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Ten Ways to Ensure a Smooth Sailing Real Estate Transaction
Keep written notes of all transactions
Many licensees and consumers keep notes on important discussions and events, however, not all do so. Written notes can help to refresh memories and document what actually happened if a dispute later arises. Written notes are generally more reliable than memory as memories often fade and events run together. Therefore, record important events and discussions.
Recommendations or requests should be made in writing
If you are a licensee who recommends an inspection for the buyer, put it in writing. If you are a consumer who has requested specific information from the licensee, put that in writing. Written documents are usually less misunderstood and easier to answer than oral requests.
Have the home inspected prior to purchase
A home inspection oftentimes locates real property defects prior to purchase. At the Real Estate Commission, we hear of countless cases where a consumer attempts to save two hundred dollars and buys a house with a problem which later costs the consumer several thousand dollars.
Return all phone calls and emails promptly
The Commission conducts settlement hearings in many cases where the licensee and consumer's primary difficulty is a lack of effective communication. Oftentimes, either the licensee or consumer becomes alienated because of what is perceived as a lack of communication. Many complaints can be prevented if the licensee and consumer both return all phone calls and emails.
Exercise caution when acting as a licensee-party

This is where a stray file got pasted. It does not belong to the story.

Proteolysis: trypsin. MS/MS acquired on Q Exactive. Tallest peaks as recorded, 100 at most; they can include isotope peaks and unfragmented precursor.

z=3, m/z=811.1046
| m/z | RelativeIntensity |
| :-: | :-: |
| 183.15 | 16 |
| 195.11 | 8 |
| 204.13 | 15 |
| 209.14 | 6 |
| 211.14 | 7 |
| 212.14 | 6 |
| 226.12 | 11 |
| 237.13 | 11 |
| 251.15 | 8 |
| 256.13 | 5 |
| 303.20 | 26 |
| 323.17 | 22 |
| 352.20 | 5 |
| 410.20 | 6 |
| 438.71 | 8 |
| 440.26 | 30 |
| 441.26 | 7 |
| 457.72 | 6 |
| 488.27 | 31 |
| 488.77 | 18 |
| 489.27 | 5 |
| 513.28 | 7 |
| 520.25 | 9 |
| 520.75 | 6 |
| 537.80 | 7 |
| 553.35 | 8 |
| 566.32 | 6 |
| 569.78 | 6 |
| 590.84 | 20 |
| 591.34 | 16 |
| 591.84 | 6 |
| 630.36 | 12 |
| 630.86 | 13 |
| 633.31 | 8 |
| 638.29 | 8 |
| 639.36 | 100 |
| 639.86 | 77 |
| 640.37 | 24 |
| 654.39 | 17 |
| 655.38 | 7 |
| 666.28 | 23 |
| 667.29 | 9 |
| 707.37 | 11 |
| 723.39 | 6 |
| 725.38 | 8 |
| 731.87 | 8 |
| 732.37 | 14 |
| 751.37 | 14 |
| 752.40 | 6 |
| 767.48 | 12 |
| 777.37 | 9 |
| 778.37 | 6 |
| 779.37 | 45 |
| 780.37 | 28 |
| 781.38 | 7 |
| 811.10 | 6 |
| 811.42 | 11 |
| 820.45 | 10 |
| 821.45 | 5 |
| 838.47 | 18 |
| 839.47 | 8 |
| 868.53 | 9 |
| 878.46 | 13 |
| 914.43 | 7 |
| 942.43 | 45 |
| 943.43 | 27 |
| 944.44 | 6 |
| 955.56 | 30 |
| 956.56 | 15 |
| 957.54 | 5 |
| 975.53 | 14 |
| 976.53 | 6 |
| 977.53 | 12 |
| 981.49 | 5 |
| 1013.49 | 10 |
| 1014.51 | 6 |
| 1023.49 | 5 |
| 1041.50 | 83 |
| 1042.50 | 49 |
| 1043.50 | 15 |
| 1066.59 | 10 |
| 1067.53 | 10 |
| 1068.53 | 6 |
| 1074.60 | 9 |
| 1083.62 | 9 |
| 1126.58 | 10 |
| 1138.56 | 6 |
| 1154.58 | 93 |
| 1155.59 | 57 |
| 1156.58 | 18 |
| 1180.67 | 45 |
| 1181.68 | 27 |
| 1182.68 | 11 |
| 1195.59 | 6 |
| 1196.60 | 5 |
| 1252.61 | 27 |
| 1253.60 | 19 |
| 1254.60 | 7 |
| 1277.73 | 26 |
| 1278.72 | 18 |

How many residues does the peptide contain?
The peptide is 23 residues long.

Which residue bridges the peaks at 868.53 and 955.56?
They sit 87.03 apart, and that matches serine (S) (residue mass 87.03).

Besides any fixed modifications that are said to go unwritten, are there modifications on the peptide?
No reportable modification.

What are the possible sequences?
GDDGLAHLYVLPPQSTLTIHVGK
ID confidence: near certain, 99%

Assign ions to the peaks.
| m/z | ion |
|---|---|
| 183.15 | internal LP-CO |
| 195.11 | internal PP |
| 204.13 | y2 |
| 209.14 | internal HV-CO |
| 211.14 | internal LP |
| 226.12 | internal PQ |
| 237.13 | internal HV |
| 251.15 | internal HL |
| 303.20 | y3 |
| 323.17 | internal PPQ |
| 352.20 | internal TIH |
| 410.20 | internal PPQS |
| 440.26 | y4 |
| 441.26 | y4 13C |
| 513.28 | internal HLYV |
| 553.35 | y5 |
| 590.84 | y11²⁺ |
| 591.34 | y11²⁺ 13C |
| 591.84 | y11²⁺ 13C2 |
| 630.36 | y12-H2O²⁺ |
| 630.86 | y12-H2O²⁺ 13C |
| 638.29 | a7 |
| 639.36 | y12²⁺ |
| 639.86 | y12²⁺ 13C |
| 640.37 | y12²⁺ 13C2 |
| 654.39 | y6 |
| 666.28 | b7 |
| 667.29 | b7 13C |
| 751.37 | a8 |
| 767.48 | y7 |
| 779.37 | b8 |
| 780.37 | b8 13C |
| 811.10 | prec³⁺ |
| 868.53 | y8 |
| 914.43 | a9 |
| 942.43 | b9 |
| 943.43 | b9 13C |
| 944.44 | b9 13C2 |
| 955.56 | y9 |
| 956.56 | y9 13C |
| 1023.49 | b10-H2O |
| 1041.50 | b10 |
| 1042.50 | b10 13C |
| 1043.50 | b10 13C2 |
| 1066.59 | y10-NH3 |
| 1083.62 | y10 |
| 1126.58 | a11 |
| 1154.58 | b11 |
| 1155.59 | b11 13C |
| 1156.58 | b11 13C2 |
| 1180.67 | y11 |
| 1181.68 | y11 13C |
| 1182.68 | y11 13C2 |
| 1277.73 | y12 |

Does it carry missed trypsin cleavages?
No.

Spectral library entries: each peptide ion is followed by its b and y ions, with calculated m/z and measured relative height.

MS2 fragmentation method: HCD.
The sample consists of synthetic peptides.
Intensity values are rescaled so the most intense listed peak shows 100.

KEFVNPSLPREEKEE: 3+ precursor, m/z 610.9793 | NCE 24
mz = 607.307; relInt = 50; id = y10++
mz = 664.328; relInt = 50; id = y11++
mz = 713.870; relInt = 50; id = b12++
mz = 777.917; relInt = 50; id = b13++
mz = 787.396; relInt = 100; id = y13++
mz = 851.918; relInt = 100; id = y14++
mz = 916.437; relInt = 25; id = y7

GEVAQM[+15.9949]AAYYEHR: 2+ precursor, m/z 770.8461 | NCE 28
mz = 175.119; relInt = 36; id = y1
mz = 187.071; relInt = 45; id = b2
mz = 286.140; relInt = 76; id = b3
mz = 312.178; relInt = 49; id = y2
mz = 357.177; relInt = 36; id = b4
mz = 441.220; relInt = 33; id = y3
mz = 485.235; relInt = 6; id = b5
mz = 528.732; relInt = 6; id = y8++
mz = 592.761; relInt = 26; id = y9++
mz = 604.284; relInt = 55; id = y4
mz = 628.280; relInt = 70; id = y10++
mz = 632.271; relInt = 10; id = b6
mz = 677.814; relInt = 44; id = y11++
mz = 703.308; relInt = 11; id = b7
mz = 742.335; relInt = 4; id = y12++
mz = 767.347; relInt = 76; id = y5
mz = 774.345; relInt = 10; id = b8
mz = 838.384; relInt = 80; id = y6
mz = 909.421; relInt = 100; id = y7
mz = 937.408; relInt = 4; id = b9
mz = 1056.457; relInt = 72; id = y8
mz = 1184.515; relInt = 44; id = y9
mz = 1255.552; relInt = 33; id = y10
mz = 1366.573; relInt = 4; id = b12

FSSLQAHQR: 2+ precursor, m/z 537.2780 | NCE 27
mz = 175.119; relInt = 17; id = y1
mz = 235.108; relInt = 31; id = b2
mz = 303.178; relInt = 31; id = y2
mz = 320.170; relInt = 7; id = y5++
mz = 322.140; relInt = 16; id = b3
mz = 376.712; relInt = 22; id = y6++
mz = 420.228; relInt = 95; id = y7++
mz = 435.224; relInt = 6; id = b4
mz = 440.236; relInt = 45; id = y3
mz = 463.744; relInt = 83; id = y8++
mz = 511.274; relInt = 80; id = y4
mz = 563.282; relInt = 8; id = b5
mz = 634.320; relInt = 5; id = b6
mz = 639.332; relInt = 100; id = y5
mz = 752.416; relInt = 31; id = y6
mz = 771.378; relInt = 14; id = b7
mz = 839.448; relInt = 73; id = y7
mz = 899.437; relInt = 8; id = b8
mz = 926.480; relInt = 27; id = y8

A high percentage of KREC disciplinary cases involve licensee activity while the licensee is acting as a buyer or seller. Our experience has shown these transactions often lead to misunderstandings and hurt feelings for the consumer. Special efforts at disclosure, documentation, and communication should be considered when acting as licensee-party.
Treat others appropriately
The KREC has found that the seeds for a complaint are often sewn when someone's feelings are hurt. Many disputes, which may have worked out, result in complaints and lawsuits when someone treats another inappropriately. Remember this tip when dealing with both consumers and licensees.
Do not assume information or expertise
Occasionally licensees or consumers will assume certain information is true and communicate that information without specific confirmation. Some licensees occasionally answer questions which are beyond their level of expertise. Remember to not act beyond your level of knowledge or expertise.
Land-sale contracts should be properly utilized
The KREC sees a high number of cases in land-sale contract (also called contract for deed) transactions. The reasons for this are not completely clear, however, all parties should be aware of the potential for difficulty in this area.
Be aware of timing requirements for seller's disclosure forms
The KREC receives many complaints based upon delivery of the seller's disclosure form to the buyers at closing. Remember the form is designed to provide the buyers with information about the property so the form should be delivered at the appropriate time.
Discuss multiple-offer situations with your broker prior to listing a property and with the seller at the time of listing
Many calls to the KREC and KREC complaints arise in multiple-offer situations. An associate should be prepared for this situation before it happens and discuss the possibility with the broker prior to taking any listings and with the seller at the time of listing.